Page 60 - Summer 2020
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is characterized by longer, irregular, cycles and a shallow falloff in spectral energy.
Many languages employ differences in voice quality as a feature of lexical tone (the use of vocal pitch, for which the fundamental frequency is the acoustic correlate, to distinguish words), as in Mandarin and Vietnamese. For example, Mandarin has four main lexical tones (see Multimedia1 at high level (as in the word “eight” 八 [pa˥]), mid-high rising (as in the word “to pull out” 拔 [pa˧˥]), mid-low-mid dip- ping (as in the word “to hold” 保 [pa˨˩˦]), and high-low falling (as in the word “father” 爸 [pa˥˩]). In the mid- low-mid dipping tone, creaky voicing is used. In other languages, fundamental frequency and voice quality can be used to convey meaning at the sentence level, as in English questions versus statements (see Multimedia2 at Statements end in a low pitch that is often accompanied by creaky voicing.
Many other languages have contrastive (or phonemic) voice quality. Linguists use meaning differentiation to determine when speech sounds are contrastive in a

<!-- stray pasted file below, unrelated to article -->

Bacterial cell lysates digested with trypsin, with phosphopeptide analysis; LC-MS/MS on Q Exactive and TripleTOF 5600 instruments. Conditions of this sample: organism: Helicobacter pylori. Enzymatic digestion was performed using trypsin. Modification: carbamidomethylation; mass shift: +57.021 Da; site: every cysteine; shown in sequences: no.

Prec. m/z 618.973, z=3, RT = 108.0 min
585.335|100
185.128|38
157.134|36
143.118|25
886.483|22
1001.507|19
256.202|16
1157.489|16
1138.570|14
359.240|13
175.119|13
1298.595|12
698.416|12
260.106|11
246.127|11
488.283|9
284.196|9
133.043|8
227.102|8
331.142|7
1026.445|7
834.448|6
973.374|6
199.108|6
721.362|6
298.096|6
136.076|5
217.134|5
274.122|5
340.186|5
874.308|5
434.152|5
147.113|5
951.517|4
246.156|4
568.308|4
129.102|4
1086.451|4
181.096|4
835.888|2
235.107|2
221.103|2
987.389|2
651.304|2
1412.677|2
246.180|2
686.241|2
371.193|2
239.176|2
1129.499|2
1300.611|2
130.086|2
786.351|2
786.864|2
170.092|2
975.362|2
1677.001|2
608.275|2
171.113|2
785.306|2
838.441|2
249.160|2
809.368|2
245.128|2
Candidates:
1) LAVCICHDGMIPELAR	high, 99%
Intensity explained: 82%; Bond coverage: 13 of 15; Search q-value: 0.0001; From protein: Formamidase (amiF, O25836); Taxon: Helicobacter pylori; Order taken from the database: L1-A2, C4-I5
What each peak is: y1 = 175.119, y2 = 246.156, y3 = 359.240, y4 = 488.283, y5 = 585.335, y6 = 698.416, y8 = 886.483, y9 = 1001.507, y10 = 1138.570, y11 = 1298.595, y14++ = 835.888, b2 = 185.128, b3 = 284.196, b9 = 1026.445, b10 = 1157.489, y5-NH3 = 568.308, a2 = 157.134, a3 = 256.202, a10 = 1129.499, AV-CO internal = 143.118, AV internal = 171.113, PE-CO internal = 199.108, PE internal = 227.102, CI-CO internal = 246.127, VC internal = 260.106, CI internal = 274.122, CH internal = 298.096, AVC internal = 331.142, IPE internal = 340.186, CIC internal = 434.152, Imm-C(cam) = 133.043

language. For example, in English, sit and zit mean dif- ferent things and are minimally contrastive; the sounds [s] and [z] are only distinguished by vocal-fold vibration, which is what differentiates the two words. One language that makes contrasts based on voice quality is Jalapa de Días Mazatec, an Otomanguean language spoken by about 17,500 speakers in Mexico (Eberhard et al., 2019). Figure 5 illustrates two words where voice quality differences on the vowels conveys different meanings. In Figure 5A, [thæ], “itch” (see Multimedia3 at, the vocalic portion is modally voiced with regular cycles and a level amplitude. In Figure 5B, [thæ̰ ], “sorcery” (see Multimedia4 at, the vowel is realized with creaky (also known as laryngealized) voicing. The lower amplitude and longer and irregular cycles of creaky voicing can be seen between 225 and 300 ms in Figure 5B.
Some consonants, typically referred to as approximants, have dynamic vowel-like resonances, such as [w]. Like vowels, they are best defined in terms of their first three resonances (F1, F2, and F3). All other consonants can be described in terms of their place of articulation or where in the oral tract they are produced. These places of
     Figure 6. Waveforms (top) and spectrograms (bottom) illustrating complex consonant clusters in Tsou. A: [fkoi], “snake.” B: [kʃikʃi], “ash/burning charcoal.” C: [tmihi], “to hang.” D: [pŋajo], “have food in mouth (actor focus).”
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